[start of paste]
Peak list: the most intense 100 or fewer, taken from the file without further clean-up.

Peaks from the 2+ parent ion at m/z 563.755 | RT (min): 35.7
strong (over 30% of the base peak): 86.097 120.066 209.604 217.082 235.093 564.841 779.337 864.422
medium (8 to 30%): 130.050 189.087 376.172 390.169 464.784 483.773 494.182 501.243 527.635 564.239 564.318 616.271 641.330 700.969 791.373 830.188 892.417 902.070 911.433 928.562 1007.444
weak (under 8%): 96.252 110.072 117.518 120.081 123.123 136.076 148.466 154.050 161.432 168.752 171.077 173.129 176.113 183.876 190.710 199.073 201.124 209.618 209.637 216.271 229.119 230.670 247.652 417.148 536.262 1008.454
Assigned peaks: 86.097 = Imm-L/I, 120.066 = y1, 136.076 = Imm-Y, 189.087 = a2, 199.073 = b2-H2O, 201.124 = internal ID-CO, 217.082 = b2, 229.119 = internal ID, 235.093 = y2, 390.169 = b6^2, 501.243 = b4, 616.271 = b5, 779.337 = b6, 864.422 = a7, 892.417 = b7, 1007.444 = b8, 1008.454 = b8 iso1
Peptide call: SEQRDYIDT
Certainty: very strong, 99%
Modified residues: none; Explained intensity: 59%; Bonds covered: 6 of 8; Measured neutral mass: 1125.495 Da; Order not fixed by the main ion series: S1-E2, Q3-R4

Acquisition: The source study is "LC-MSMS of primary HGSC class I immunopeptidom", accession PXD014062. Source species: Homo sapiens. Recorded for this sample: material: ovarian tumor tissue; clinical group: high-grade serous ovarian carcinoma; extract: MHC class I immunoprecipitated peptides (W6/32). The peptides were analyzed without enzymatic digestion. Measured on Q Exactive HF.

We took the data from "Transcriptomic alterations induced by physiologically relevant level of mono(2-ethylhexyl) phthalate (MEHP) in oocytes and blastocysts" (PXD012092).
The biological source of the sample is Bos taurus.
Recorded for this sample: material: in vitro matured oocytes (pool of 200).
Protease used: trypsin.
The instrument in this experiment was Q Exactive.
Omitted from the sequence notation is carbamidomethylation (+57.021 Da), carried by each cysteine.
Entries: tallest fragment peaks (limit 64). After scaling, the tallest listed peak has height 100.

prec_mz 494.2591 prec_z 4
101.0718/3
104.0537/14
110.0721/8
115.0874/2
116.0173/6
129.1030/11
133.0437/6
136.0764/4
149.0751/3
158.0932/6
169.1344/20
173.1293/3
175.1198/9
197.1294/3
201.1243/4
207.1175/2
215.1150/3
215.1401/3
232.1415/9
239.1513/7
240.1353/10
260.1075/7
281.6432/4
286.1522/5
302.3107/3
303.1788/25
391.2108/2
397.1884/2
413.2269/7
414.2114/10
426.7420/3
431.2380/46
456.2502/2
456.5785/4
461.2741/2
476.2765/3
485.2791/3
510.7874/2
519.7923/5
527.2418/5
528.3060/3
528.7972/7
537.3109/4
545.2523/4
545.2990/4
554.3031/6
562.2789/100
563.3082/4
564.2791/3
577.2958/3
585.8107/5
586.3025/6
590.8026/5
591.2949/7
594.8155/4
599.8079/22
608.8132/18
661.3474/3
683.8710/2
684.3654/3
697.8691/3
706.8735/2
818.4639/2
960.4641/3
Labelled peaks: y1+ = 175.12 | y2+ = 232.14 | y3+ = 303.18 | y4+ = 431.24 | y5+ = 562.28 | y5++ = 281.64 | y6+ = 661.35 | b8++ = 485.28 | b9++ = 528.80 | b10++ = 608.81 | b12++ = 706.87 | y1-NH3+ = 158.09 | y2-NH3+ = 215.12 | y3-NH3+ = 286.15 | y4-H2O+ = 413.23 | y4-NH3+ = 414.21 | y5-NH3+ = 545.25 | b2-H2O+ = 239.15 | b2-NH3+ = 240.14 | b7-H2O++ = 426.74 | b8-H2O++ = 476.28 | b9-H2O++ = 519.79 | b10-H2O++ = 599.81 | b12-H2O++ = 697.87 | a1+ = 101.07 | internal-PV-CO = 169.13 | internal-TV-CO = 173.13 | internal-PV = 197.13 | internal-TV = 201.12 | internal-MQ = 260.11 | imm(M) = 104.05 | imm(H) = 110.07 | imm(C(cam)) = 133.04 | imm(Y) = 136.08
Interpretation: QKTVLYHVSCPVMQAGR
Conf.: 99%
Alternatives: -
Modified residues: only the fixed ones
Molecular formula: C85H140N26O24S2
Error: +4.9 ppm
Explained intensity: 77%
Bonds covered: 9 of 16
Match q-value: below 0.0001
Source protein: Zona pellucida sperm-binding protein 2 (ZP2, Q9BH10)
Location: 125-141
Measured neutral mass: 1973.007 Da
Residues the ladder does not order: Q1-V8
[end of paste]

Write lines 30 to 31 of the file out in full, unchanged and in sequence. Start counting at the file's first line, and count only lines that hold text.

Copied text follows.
173.1293/3
175.1198/9